As is well known, in computing such a correlation the length of the shorter of the two maps 1 and 3 must be equal to the length over which correlation is being attempted. This length is called the integration length of the process, and is equal to the number of cells (N) times the width of a cell (D). The longer map must be equal to the sum of the length of the uncertainty basket, indicated by the reference numeral 5, plus the integration length. The width of the reference map is set equal to the width of the uncertainty basket. It is known, see U.S. Pat. No. 4,144,571, as explained above that the position of the vehicle is not precisely known but rather falls within an area of uncertainty which applicants herein call an uncertainty basket. The process described in greater detail hereinafter provides a measure of the match between the radar samples and the stored reference and reaches a minimum value for the best match and is obtained from the formula
where MAD=mean absolute difference function, MA=reference map, MS=sensed map data, N=number of cells in the MAD summation, D=cell size, and U=length of uncertainty basket. A similar correlation operation is described in U.S. Pat. No. 4,347,511.
The pictorial representation of this process is shown in FIG. 2. That is to say, the measured terrain altitude data is compared to stored reference map data and the occurrence of a “match” between the data sets corresponds to a position fix for the vehicle. For example, the terrain altitude data previously obtained for an area of interest is stored in digital form (the height of the peaks on the portion of FIG. 2 labelled Stored Reference Data Maps representing the digital value of the terrain altitude at that point on the map). These stored values are compared with the Measured Terrain Altitude Data of FIG. 2. The position of the vehicle then corresponds to the lowest point of the output of the correlator, said output being labelled Correllation Processor. The procedure described above is known in the vehicle guidance art.
FIG. 3 illustrates problems encountered when the height of the vehicle in the form of a missile 100 is varied. When a radar altimeter operates under high altitude, the resulting measured terrain profile becomes a filtered or smooth version of the actual terrain profile. This result has been graphically demonstrated in FIG. 3 for illustrative purposes. With our invention, the terrain correlation is made independent of altitude by a reference map transformation. That is to say, reference map data is transformed to correlated reference data for comparison with measured actual data. The flow diagram for this process is shown in FIG. 4.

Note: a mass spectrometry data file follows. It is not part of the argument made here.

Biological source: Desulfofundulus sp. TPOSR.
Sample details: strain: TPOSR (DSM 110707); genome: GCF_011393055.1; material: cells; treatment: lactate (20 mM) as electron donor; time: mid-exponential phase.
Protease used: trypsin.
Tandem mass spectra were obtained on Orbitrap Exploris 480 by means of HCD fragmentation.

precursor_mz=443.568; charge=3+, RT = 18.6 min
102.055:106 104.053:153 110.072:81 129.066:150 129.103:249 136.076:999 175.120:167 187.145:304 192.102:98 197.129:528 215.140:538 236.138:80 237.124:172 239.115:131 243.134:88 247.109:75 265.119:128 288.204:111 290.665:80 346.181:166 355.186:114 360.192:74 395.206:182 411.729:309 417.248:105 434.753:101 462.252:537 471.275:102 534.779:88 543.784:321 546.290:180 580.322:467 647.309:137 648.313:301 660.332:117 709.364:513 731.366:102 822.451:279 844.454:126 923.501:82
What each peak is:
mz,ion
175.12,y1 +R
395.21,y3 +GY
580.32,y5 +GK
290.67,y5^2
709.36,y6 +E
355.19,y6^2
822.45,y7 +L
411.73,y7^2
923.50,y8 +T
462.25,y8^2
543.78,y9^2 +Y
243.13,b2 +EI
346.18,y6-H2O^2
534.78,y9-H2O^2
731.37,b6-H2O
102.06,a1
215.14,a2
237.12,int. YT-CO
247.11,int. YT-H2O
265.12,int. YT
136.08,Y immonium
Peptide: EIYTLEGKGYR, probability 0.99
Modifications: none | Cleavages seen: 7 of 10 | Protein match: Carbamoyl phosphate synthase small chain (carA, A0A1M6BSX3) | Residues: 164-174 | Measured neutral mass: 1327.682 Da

As noted above, the reference map transformation essentially is a simulation of the radar, antenna, terrain background scatter function and altimeter processing to give simulated values of the reference map based upon the height of the vehicle. That is, this transformation replaces the altitude values in the reference map with the value of altitude which the radar will actually measure, taking into account the factors just listed. The actual process of transforming the map is illustrated in FIG. 4. First, the reference map is selected in accordance with the altitude and position of the vehicle (see the block labelled 61 in FIG. 4). For that particular map, a simulated radar return of the average pulse is computed taking into account the factors listed above (block 63). A threshold at percentage of peak pulse for this simulated radar return is computed (block 65). Then if the transformed map has not been completed for that altitude, the x- and/or y-coordinates of the transformed map are incremented (block 67) and the process is repeated for this new coordinate of the transformed map. Once the transformed map is completed, the altitude can be incremented (block 69) before the computation of the next transformed map.
FIG. 5 illustrates a block diagrammatic view of a navigation system employing terrain correlation system of this invention. As there shown, an inertial navigation computer 10 is adapted to provide guidance information to a vehicle, which in the embodiment illustrated is a suitable missile 100, along a plurality of outputs later described in greater detail. The navigation computer 10 is adapted to receive update vehicle position from a terrain comparison processor 11, shown in dash lines in FIG. 5, and shown in more detail in FIG. 6.